"I think the challenges are not unlike any (other) work force," Bradshaw explained. "If we have a crisis such as a pandemic, the real challenge here is maximizing social distancing as the preferred technique to employ, because it's a contagious disease."
Increased shift work, phone usage, teleconferencing and working from home are among the options DoD could employ to continue operations in the event a flu pandemic reaches the United States, Bradshaw said.

"You're trying to figure out how to keep people safe and well and, at the same time continue the operations of the department," Bradshaw said. "And so, we'll really be looking at ways to do that."

Federal government guidance to state and local authorities has recommended the launch of pandemic flu preparedness exercises, she said.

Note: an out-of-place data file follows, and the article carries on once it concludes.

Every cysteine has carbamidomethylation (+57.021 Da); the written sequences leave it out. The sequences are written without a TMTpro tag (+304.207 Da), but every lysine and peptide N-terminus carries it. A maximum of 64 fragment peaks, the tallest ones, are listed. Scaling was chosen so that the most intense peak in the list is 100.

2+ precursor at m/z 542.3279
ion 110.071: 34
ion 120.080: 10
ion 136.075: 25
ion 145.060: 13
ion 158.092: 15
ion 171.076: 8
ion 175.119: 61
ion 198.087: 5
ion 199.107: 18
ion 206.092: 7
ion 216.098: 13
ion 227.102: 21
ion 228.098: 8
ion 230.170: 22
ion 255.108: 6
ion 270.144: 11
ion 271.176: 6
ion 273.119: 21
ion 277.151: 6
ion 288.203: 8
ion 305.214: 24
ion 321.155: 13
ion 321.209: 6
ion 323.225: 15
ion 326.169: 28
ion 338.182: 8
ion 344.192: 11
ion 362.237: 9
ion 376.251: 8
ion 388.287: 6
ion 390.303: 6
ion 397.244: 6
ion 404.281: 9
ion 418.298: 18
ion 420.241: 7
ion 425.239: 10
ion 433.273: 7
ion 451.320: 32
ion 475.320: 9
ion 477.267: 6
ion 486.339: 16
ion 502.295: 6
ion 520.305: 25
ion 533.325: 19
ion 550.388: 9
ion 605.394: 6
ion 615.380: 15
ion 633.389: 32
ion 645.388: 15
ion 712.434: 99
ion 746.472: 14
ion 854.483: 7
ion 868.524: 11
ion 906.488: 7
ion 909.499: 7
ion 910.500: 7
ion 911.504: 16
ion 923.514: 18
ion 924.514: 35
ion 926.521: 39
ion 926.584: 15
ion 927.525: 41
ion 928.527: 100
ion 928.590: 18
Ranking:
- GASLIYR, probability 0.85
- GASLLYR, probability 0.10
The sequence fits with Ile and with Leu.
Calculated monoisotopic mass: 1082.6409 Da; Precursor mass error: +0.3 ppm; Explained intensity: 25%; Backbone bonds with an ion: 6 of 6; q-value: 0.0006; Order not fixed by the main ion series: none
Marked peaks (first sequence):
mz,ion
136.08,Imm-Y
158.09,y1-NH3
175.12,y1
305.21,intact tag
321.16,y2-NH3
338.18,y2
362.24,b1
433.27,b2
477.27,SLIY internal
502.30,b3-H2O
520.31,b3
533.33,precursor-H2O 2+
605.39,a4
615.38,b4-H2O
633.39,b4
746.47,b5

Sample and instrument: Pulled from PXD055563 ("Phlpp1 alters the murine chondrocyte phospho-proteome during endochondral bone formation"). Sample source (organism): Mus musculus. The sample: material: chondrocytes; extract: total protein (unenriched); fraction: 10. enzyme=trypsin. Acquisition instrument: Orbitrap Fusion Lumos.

"You can test to see where your gaps are and (where) your potential problems would be," Bradshaw explained, noting the federal government and the
military already have conducted some exercises with civilian authorities.

The Defense Department plans to continue to provide work and pay to its civilian employees during a potential pandemic flu crisis, Bradshaw said. Again, the focus will be on employing social distancing to minimize potential devastating effects during a pandemic, she said.

"We're going to tell you, 'Please, don't come to work,'" Bradshaw said. Such a practice, she said, minimizes the spread of disease during a pandemic.

Additionally, Defense Department civilian managers need to determine how they'll continue performing their organization's core functions during a pandemic, Bradshaw said.